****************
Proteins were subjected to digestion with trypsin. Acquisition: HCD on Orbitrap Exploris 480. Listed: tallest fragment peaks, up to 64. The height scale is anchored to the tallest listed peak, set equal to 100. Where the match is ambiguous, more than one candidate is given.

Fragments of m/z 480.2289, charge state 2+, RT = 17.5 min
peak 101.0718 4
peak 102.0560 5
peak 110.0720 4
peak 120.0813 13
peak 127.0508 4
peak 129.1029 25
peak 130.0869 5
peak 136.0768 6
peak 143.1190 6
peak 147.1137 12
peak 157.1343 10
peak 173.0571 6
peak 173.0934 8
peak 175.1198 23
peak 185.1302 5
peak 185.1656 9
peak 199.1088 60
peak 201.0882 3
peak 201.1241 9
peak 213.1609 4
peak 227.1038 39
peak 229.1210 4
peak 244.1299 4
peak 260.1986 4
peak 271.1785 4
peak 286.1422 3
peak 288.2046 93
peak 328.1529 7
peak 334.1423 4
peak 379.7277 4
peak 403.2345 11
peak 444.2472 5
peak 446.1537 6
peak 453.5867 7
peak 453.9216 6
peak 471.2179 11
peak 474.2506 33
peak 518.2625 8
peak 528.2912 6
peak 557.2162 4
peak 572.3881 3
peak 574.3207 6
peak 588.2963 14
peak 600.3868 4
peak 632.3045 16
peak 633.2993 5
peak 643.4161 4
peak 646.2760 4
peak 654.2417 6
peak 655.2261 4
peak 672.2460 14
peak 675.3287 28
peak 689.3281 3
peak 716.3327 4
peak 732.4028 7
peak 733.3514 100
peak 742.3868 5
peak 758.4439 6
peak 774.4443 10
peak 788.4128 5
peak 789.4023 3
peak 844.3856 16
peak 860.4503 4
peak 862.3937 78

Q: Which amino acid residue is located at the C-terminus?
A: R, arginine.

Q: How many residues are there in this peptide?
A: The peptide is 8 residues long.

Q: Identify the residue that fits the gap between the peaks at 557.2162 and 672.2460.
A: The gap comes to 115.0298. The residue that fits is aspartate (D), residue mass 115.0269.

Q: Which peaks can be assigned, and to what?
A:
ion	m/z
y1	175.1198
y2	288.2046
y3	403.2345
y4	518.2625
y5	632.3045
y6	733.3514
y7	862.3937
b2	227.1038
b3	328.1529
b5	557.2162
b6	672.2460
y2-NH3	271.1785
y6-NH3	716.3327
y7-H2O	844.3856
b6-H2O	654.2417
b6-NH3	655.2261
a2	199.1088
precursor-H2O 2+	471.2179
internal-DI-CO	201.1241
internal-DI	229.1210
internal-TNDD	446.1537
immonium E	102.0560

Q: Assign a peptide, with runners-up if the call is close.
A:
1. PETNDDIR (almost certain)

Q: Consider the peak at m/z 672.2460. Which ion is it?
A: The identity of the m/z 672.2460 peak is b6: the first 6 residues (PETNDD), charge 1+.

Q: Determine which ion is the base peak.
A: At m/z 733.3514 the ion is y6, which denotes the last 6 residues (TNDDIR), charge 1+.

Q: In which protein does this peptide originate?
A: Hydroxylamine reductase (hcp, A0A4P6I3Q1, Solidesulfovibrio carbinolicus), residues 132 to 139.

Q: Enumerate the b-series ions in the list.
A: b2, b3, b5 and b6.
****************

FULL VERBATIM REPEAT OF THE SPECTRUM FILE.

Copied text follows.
Proteins were subjected to digestion with trypsin. Acquisition: HCD on Orbitrap Exploris 480. Listed: tallest fragment peaks, up to 64. The height scale is anchored to the tallest listed peak, set equal to 100. Where the match is ambiguous, more than one candidate is given.

Fragments of m/z 480.2289, charge state 2+, RT = 17.5 min
peak 101.0718 4
peak 102.0560 5
peak 110.0720 4
peak 120.0813 13
peak 127.0508 4
peak 129.1029 25
peak 130.0869 5
peak 136.0768 6
peak 143.1190 6
peak 147.1137 12
peak 157.1343 10
peak 173.0571 6
peak 173.0934 8
peak 175.1198 23
peak 185.1302 5
peak 185.1656 9
peak 199.1088 60
peak 201.0882 3
peak 201.1241 9
peak 213.1609 4
peak 227.1038 39
peak 229.1210 4
peak 244.1299 4
peak 260.1986 4
peak 271.1785 4
peak 286.1422 3
peak 288.2046 93
peak 328.1529 7
peak 334.1423 4
peak 379.7277 4
peak 403.2345 11
peak 444.2472 5
peak 446.1537 6
peak 453.5867 7
peak 453.9216 6
peak 471.2179 11
peak 474.2506 33
peak 518.2625 8
peak 528.2912 6
peak 557.2162 4
peak 572.3881 3
peak 574.3207 6
peak 588.2963 14
peak 600.3868 4
peak 632.3045 16
peak 633.2993 5
peak 643.4161 4
peak 646.2760 4
peak 654.2417 6
peak 655.2261 4
peak 672.2460 14
peak 675.3287 28
peak 689.3281 3
peak 716.3327 4
peak 732.4028 7
peak 733.3514 100
peak 742.3868 5
peak 758.4439 6
peak 774.4443 10
peak 788.4128 5
peak 789.4023 3
peak 844.3856 16
peak 860.4503 4
peak 862.3937 78

Q: Which amino acid residue is located at the C-terminus?
A: R, arginine.

Q: How many residues are there in this peptide?
A: The peptide is 8 residues long.

Q: Identify the residue that fits the gap between the peaks at 557.2162 and 672.2460.
A: The gap comes to 115.0298. The residue that fits is aspartate (D), residue mass 115.0269.

Q: Which peaks can be assigned, and to what?
A:
ion	m/z
y1	175.1198
y2	288.2046
y3	403.2345
y4	518.2625
y5	632.3045
y6	733.3514
y7	862.3937
b2	227.1038
b3	328.1529
b5	557.2162
b6	672.2460
y2-NH3	271.1785
y6-NH3	716.3327
y7-H2O	844.3856
b6-H2O	654.2417
b6-NH3	655.2261
a2	199.1088
precursor-H2O 2+	471.2179
internal-DI-CO	201.1241
internal-DI	229.1210
internal-TNDD	446.1537
immonium E	102.0560

Q: Assign a peptide, with runners-up if the call is close.
A:
1. PETNDDIR (almost certain)

Q: Consider the peak at m/z 672.2460. Which ion is it?
A: The identity of the m/z 672.2460 peak is b6: the first 6 residues (PETNDD), charge 1+.

Q: Determine which ion is the base peak.
A: At m/z 733.3514 the ion is y6, which denotes the last 6 residues (TNDDIR), charge 1+.

Q: In which protein does this peptide originate?
A: Hydroxylamine reductase (hcp, A0A4P6I3Q1, Solidesulfovibrio carbinolicus), residues 132 to 139.

Q: Enumerate the b-series ions in the list.
A: b2, b3, b5 and b6.